I respectfully thank you for printing this letter and for the opportunity to again seek the support of Leesburg residents from all across the political spectrum on Nov. 8.  Even as you support partisan candidates at the federal level or for other council seats, please recognize that my candidacy affords you a unique opportunity to vote for someone at the local level who pledges to use common sense, to be non-partisan, to put you first on the Town Council, and to work only for you for the next four years in our little corner of democracy.

Katie Sheldon Hammler, Leesburg

5 thoughts on “Letter: Katie Sheldon Hammler, Leesburg

  • 2016-09-15 at 9:34 am

    Thank you for the question, Leesburgfinest(Not!). For the last two Leesburg Town elections, when then-Mayor Umstattd was on the ballot, voters came to the polls, and voted for many public offices, including, for the Town of Leesburg At the end of the day, all those many votes are counted, for each candidate. And guess what. Who got the most votes among all those many candidates running for all those many offices. Former Mayor Umstattd, that’s who. She got more vote than anyone else, for all the offices, of all levels of government. She got more votes than each presidential candidate. And that goes for all the elections for officials. I take that to mean she is pretty darn popular.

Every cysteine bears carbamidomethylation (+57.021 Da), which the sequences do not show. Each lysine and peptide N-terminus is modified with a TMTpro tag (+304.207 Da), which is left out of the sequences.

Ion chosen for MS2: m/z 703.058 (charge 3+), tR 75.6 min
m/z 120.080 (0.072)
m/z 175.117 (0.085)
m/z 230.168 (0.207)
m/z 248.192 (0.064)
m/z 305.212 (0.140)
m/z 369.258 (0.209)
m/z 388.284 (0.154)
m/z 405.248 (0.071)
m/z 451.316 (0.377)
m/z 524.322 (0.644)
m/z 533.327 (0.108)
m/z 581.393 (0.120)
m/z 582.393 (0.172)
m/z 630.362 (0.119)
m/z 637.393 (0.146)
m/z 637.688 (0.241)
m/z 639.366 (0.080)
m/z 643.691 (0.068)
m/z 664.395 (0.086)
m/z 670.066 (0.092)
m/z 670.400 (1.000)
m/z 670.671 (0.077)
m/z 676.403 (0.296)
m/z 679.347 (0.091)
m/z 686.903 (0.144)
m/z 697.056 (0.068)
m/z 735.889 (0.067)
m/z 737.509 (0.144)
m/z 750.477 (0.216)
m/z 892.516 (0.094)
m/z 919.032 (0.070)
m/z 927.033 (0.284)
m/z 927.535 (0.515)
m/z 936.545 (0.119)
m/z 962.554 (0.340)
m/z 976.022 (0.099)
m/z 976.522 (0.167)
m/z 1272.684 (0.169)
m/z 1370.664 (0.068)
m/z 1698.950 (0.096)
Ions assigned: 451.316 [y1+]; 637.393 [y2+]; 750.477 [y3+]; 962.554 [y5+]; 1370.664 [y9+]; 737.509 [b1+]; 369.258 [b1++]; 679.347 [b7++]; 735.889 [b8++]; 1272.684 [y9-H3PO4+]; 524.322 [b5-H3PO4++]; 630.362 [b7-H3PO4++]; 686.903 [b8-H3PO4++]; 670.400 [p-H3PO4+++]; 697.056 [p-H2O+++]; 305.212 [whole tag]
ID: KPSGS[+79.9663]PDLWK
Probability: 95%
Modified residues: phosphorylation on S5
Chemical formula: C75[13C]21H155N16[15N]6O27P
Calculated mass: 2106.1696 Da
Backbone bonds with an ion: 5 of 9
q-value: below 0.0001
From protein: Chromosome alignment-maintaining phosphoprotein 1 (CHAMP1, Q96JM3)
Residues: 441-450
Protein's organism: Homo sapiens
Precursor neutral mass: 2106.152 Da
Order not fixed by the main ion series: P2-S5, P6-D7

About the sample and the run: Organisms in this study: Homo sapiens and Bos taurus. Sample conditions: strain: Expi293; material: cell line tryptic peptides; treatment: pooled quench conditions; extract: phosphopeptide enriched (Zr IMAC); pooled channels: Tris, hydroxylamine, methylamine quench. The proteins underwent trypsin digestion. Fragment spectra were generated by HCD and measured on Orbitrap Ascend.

• 2016-09-14 at 11:22 pm

    Lawgh – How do you even compare a local mayoral race % to a National Presidential Race %. Of course Kristen won 2-1 while the others were barely 1-1. How does this correlate to your argument?!

  • 2016-09-13 at 1:05 pm

    Hammler flip flops on issues so much neither party would have her. However, she is much closer to being a liberal then she is anywhere near a conservative. She is for all the liberal social issues and talks about saving tax payers money but then votes for high government spending.

  • 2016-09-13 at 11:40 am